Monday, April 3, 2017

Documentaries and the Academy Awards

The short documentary Artists and Orphans: A True Drama follows a New York theater group that worked to improve the lives of orphaned children they encountered in the Republic of Georgia while attending an arts festival. Artists and Orphans: A True Drama screened at various film festivals throughout 2001 and 2002, and received an Academy Award nomination for Best Documentary Short Subject during the 74th Academy Awards. 

Academy Awards for documentary works fall under two categories: Documentary Feature for films with a running time of more than 40 minutes and Documentary Short Subject for films with a running time less than 40 minutes, credits included. Films must meet at least one of three criteria before they can become eligible for nomination. The criteria include a seven-day commercial run at a theatrical venue, receiving a documentary medal at the Student Academy Awards the year prior, or winning a qualifying documentary award at a competitive film festival. In addition, films must meet these criteria within the timeframe established by that year’s Academy Awards. 

Members of the Documentary Branch will view all works submitted for consideration and employ an average score system to create a shortlist of 10 films. A second round of balloting will select five documentaries from the shortlist for Academy Award nomination. Voting for the final selections are restricted to active and life Academy Award members who view all nominated documentaries.

Saturday, February 25, 2017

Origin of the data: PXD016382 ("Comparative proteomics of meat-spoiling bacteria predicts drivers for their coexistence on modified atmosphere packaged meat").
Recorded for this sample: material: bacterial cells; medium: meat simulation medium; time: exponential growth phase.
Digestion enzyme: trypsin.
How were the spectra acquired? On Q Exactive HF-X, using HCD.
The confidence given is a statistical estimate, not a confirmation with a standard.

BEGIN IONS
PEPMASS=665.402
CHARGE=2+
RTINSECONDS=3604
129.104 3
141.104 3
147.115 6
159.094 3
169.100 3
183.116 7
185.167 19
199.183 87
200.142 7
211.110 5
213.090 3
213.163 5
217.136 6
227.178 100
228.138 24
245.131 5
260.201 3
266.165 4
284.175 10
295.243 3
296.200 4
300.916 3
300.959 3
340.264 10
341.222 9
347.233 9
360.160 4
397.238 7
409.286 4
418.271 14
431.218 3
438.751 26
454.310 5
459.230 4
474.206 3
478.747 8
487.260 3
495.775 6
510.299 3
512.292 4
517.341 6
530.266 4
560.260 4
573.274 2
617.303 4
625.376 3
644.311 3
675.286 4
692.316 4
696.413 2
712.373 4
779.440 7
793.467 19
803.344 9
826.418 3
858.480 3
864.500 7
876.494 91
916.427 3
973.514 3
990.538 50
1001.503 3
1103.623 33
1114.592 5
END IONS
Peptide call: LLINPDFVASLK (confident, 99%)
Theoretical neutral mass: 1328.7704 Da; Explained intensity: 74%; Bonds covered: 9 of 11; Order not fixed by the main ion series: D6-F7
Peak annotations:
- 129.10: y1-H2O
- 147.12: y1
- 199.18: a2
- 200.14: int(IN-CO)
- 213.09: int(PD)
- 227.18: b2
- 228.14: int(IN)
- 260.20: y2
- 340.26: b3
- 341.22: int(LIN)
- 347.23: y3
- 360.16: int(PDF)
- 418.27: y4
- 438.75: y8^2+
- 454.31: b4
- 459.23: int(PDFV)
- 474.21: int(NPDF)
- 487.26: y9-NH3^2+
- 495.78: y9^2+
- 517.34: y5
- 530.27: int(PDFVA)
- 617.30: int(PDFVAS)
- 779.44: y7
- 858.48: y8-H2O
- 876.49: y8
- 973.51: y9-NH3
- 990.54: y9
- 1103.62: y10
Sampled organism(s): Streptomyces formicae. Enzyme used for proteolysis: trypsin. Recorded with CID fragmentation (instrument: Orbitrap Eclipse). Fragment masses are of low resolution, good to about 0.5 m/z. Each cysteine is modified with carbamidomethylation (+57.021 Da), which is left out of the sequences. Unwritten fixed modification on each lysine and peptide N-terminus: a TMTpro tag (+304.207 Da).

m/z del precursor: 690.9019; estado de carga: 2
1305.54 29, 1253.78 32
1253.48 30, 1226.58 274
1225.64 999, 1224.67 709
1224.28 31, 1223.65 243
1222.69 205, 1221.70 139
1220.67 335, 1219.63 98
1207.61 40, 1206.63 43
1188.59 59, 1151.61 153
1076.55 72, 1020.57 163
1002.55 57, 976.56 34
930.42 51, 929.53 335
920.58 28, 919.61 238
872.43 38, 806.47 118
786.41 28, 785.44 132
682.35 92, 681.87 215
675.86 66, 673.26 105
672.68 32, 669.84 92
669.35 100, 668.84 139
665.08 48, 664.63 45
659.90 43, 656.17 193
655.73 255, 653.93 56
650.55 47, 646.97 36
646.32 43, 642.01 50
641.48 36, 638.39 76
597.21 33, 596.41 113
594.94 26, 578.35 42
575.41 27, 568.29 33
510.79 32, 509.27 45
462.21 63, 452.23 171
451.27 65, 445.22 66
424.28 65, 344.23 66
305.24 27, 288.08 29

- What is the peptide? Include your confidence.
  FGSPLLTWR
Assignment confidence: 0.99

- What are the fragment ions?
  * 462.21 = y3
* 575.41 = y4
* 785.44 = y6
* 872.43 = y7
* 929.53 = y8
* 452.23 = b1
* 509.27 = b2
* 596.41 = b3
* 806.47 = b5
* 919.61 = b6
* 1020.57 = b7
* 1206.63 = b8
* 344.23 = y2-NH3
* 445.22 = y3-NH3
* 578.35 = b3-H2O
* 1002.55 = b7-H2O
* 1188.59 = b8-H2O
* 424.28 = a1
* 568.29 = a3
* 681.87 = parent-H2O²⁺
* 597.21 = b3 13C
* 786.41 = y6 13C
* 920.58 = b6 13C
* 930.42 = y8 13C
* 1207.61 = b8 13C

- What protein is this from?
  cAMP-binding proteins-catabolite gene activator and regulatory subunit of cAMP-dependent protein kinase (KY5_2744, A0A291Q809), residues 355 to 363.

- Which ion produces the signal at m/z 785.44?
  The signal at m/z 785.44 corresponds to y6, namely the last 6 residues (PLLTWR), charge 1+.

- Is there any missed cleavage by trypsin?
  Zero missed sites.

Documentary Genre Gaining Popularity

Artists and Orphans: A True Drama is a story about humanitarian work undertaken by a group of American actors and dancers in the Republic of Georgia. Profiling an effort to aid an orphanage in need of repairs and supplies in the face of the oncoming winter, Artists and Orphans: A True Drama that earned an Academy Award nomination in 2002 for Best Documentary Short Subject.

In order to qualify as a documentary, a film must be a nonfiction piece that uses motion picture to capture some aspect of reality. Documentary films often take an unusual or unknown approach to a topic and craft a narrative that generates a desire in the audience to continue watching through to the end, even when the subject matter is emotionally difficult.

In recent years, the documentary film genre has experienced a significant boost in popularity. For example, the British Film Institute indicated that only four documentaries were released in British theaters in 2001, whereas just over a decade later 86 found their way into theaters. This can be attributed, in part, to a higher number of streaming platforms offering documentaries for rent or purchase.